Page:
Monthly Archives: July 2008

McCain’s Adoption Contradiction

First published at 365gay.com on July 21, 2008

Here’s the latest for the “politicians trying to have it both ways” file: John McCain on gay adoption.

Asked about the subject by the New York Times, McCain made clear that he opposes it. Here’s the relevant portion of the interview in full:

Q: “President Bush believes that gay couples should not be permitted to adopt children. Do you agree with that?”

McCain: “I think that we’ve proven that both parents are important in the success of a family so, no I don’t believe in gay adoption.”

Q: “Even if the alternative is the kid staying in an orphanage, or not having parents?”

McCain: “I encourage adoption and I encourage the opportunities for people to adopt children; I encourage the process being less complicated so they can adopt as quickly as possible. And Cindy and I are proud of being adoptive parents.”

Q: “But your concern would be that the couple should be a traditional couple?”

McCain: “Yes.”

A few days later, after considerable criticism, McCain’s director of communications issued the following “clarification.”

“McCain expressed his personal preference for children to be raised by a mother and a father wherever possible. However, as an adoptive father himself, McCain believes children deserve loving and caring home environments, and he recognizes that there are many abandoned children who have yet to find homes. McCain believes that in those situations that caring parental figures are better for the child than the alternative.”

Let’s start by making something clear: nobody gives a flying wallenda what McCain’s (or any other candidate’s) “personal preferences” are. My personal preference is that children be raised by parents who dress them in tasteful Ralph Lauren sweater sets, but I’m not about to translate that into public policy.

Second, the follow-up question in the initial interview could not have been clearer — “Even if the alternative is the kid staying in an orphanage?” — and, at best, McCain punted on that question. Given the thousands of children in need of good homes — often due to heterosexual irresponsibility — and the number of gay couples selflessly stepping up to the plate to provide for them, McCain’s response was nothing short of shameful.

McCain’s “clarification” just added insult to injury. Through an aide, he went out on a major limb and said — are you ready? — that having “caring parental figures” is better for children than abandonment. Now there’s some bold leadership for you. (Notice that the campaign couldn’t even bring itself to mention gay parents— just “caring parental figures.”)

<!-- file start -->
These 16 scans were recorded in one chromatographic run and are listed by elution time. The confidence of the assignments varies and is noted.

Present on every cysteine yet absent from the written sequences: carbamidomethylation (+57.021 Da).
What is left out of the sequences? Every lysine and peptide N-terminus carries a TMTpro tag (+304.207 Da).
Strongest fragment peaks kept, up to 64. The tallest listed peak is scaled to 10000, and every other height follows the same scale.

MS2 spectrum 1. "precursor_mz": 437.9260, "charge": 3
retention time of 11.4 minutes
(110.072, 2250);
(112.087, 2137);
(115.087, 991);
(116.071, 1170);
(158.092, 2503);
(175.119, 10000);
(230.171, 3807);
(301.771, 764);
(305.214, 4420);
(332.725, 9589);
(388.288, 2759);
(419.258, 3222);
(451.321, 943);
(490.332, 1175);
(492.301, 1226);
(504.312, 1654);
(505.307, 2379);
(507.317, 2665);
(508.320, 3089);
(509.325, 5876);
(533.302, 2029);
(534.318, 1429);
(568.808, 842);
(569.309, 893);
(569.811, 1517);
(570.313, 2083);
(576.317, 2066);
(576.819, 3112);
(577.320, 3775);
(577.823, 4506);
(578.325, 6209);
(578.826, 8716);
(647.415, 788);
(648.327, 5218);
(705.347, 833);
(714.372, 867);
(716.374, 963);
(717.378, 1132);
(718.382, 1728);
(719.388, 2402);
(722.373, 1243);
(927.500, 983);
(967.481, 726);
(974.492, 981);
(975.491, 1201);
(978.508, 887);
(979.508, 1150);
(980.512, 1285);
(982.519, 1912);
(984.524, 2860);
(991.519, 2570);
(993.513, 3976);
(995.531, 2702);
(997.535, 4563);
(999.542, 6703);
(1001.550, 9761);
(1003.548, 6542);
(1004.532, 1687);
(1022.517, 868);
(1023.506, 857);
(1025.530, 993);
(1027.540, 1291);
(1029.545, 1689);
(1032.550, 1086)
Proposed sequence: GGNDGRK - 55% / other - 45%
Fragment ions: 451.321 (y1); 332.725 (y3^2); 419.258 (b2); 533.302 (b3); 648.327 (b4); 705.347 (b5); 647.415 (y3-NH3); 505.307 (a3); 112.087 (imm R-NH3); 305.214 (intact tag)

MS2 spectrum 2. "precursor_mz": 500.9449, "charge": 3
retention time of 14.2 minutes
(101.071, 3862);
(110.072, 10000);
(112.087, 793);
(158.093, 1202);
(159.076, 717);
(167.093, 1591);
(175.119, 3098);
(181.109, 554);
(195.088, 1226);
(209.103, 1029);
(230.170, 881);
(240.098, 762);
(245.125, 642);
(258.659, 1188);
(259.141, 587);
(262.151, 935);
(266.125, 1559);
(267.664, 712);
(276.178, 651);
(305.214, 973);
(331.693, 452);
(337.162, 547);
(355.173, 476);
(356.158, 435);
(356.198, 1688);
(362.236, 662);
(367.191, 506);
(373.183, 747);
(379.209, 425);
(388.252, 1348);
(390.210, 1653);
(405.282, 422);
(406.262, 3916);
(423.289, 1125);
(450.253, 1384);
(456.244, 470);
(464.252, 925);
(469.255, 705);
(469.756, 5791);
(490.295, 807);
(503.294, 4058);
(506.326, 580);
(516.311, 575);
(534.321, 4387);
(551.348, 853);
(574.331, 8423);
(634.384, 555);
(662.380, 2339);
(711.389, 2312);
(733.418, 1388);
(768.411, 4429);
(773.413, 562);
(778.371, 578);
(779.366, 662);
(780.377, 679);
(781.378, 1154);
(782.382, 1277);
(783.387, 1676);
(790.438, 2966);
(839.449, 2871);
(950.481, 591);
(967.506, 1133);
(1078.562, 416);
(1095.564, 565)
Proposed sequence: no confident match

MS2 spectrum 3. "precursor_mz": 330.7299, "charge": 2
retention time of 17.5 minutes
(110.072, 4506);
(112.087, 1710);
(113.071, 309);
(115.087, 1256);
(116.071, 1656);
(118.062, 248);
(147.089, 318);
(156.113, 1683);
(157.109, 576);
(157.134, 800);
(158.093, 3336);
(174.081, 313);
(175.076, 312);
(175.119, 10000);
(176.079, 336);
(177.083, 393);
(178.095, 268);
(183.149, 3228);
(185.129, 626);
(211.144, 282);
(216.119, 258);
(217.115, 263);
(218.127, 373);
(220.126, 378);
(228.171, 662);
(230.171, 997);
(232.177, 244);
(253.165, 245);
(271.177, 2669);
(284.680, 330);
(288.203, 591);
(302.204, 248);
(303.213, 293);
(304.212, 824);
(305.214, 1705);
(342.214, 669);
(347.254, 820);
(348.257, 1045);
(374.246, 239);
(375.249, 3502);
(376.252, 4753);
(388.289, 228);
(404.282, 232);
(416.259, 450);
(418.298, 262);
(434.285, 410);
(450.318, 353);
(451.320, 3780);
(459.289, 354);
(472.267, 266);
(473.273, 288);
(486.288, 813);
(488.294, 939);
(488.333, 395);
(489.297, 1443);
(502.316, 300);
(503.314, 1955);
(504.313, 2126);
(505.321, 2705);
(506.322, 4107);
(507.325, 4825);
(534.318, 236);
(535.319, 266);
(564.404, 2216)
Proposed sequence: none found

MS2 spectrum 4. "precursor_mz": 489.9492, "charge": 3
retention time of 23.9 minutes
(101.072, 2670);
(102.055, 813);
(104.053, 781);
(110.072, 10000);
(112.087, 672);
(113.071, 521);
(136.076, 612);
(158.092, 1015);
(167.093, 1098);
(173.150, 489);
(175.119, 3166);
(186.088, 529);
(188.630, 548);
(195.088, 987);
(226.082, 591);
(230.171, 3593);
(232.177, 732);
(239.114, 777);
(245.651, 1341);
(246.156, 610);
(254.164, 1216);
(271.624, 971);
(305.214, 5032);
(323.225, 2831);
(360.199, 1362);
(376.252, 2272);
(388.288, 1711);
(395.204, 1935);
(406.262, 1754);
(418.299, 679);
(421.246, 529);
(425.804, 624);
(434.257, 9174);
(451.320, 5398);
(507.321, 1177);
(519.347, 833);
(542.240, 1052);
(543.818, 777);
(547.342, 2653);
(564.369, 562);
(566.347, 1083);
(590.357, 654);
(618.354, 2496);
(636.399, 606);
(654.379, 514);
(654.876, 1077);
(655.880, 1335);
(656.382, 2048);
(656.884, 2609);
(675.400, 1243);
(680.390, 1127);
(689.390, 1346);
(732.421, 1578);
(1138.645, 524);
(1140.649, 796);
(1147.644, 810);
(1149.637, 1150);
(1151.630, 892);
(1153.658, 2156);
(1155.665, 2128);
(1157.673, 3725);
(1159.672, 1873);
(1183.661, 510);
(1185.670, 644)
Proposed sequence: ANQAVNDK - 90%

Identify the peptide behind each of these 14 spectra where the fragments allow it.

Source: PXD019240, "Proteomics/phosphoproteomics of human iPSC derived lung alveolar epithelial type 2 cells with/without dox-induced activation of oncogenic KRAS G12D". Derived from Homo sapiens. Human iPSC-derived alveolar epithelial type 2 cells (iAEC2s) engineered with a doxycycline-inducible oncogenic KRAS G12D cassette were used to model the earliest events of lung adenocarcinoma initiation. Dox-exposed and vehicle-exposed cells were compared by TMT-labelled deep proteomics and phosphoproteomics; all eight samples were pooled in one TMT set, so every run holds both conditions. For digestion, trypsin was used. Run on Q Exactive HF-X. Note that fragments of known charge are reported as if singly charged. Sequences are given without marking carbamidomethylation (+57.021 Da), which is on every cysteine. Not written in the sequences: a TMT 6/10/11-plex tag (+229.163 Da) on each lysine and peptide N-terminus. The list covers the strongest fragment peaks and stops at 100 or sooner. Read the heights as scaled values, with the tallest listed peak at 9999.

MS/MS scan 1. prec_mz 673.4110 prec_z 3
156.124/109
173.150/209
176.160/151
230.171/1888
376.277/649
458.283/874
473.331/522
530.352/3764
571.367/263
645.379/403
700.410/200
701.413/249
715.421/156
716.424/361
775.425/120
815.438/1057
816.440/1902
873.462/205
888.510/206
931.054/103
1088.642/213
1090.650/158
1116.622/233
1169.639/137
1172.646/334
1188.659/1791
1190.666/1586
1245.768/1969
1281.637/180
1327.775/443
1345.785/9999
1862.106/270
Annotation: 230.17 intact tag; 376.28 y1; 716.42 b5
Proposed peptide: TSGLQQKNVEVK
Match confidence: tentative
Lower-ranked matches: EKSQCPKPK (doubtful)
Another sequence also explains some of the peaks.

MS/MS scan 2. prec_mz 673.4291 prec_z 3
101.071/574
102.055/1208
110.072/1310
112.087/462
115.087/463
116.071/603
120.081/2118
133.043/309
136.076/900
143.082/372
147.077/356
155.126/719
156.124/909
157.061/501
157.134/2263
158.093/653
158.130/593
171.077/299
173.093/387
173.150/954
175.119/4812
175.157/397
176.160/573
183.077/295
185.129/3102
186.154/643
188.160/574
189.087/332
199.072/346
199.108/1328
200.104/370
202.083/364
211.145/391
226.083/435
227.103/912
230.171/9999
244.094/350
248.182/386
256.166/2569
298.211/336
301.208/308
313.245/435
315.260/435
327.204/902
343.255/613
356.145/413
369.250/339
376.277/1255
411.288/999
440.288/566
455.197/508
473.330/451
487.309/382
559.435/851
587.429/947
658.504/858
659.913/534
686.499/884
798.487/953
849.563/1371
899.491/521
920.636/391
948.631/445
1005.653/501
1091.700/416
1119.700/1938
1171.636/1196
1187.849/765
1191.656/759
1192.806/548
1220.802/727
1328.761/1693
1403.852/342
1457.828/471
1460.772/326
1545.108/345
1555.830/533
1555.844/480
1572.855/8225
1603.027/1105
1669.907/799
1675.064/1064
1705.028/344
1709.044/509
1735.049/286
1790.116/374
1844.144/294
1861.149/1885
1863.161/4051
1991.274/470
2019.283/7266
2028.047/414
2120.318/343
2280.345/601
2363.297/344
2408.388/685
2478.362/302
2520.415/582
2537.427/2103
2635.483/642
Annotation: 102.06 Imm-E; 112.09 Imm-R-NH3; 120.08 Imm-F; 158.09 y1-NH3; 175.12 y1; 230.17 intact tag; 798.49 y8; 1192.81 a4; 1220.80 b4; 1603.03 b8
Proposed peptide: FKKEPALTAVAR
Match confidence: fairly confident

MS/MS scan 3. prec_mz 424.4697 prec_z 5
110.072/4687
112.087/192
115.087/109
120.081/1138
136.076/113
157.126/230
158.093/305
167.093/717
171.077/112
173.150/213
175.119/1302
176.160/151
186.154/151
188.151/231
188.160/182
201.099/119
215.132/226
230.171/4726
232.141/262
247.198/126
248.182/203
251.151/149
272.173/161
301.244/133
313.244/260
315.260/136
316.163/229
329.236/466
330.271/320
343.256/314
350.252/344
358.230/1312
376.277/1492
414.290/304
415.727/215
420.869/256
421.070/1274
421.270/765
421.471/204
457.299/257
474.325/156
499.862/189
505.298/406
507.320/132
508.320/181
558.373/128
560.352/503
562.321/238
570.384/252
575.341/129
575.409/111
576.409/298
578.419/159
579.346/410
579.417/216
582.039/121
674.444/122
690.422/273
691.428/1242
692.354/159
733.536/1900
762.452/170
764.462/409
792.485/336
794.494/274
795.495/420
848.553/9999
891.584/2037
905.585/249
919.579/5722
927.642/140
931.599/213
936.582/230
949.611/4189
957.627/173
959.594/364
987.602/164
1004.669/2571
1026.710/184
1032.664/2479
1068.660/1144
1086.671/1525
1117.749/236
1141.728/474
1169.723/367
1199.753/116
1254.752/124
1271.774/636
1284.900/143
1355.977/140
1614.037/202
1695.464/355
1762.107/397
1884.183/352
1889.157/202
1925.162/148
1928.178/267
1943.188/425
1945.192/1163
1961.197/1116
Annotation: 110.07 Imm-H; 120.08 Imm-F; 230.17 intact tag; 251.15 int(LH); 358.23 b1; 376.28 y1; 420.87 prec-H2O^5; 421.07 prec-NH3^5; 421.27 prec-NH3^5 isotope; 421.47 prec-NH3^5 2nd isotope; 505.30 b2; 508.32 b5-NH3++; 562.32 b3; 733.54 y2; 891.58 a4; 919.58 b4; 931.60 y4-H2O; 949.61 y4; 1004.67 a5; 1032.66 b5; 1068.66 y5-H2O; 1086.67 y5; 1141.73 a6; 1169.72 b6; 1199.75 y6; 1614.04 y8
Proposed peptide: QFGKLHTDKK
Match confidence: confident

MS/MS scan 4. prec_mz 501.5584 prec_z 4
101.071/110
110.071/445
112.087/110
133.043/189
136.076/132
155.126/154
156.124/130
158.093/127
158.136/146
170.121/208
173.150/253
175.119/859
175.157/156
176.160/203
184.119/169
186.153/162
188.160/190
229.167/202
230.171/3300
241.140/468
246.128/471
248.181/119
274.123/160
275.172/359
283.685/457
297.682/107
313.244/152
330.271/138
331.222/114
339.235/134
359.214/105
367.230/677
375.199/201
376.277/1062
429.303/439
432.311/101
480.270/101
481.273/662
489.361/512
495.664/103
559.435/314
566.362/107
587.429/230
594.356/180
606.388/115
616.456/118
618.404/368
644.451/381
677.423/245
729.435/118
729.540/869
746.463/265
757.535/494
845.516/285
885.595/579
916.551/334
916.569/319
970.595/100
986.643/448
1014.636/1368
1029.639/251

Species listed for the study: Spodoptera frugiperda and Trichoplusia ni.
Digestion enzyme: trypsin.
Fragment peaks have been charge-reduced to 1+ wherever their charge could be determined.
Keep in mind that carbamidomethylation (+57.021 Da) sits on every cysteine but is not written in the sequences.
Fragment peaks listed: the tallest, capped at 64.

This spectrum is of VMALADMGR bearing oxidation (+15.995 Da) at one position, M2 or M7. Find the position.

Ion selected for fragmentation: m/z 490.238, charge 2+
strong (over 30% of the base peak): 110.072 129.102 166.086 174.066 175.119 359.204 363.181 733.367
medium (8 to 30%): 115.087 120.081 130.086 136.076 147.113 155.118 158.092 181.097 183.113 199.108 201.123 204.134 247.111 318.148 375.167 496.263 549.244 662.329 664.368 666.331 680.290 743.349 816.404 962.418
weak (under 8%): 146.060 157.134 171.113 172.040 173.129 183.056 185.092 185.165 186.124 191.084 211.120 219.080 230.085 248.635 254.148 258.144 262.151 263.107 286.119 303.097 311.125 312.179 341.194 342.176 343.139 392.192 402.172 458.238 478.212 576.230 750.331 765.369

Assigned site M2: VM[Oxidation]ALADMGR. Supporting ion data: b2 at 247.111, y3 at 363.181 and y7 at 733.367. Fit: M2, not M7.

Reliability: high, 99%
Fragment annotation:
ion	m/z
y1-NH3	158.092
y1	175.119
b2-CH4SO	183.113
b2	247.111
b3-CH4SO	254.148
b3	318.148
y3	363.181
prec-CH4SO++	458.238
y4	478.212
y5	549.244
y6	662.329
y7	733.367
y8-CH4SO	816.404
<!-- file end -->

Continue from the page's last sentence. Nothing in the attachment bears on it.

Everyone knows what’s really going on here. McCain is trying to impress the religious right by being against gay stuff. But in the year 2008, insulting gay parents isn’t cool in the eyes of moderate voters. So he flip-flopped — but in a vague enough way that he can pretend he didn’t.

Let’s suppose one believes, as McCain apparently does, that all else being equal it is better for children to be raised by both a mother and a father. I think this is a defensible position, although the best available research on gay parents suggests that their children turn out just as well as those of straight parents. But let’s grant the premise for the sake of argument.

What follows with respect to gay adoption? In practice, virtually nothing. That’s because even if — all else being equal, which it seldom is — straight couples make better parents, gay couples clearly make very good parents, and adoption is one arena where we cannot afford to make the best the enemy of the good.

Indeed, parenting in general is such an arena. Otherwise no one would be fit to have children.

In general, children do better with more-educated parents than with less educated ones, but we don’t conclude that all prospective parents must have college degrees. In general, children do better with comfortable financial resources than with meager ones, but we don’t insist that prospective parents must have higher-than-average incomes. In general, children do better with grandparents around, but we don’t tell orphans that they themselves should never become parents. And so on.

Here’s another thing that research and common sense tell us: in general, children who are planned do better than children who are “accidental.” And unlike straight couples, gay couples never say “Oops, we’re pregnant.” So perhaps we shouldn’t be surprised that children of gay parents do as well as they do.

I’m not suggesting that children of gay parents don’t face unique challenges. But the main one happens to be other people’s ignorance. When such ignorance comes from an adoptive father, it’s surprising. When it comes from a potential president, it’s downright unacceptable.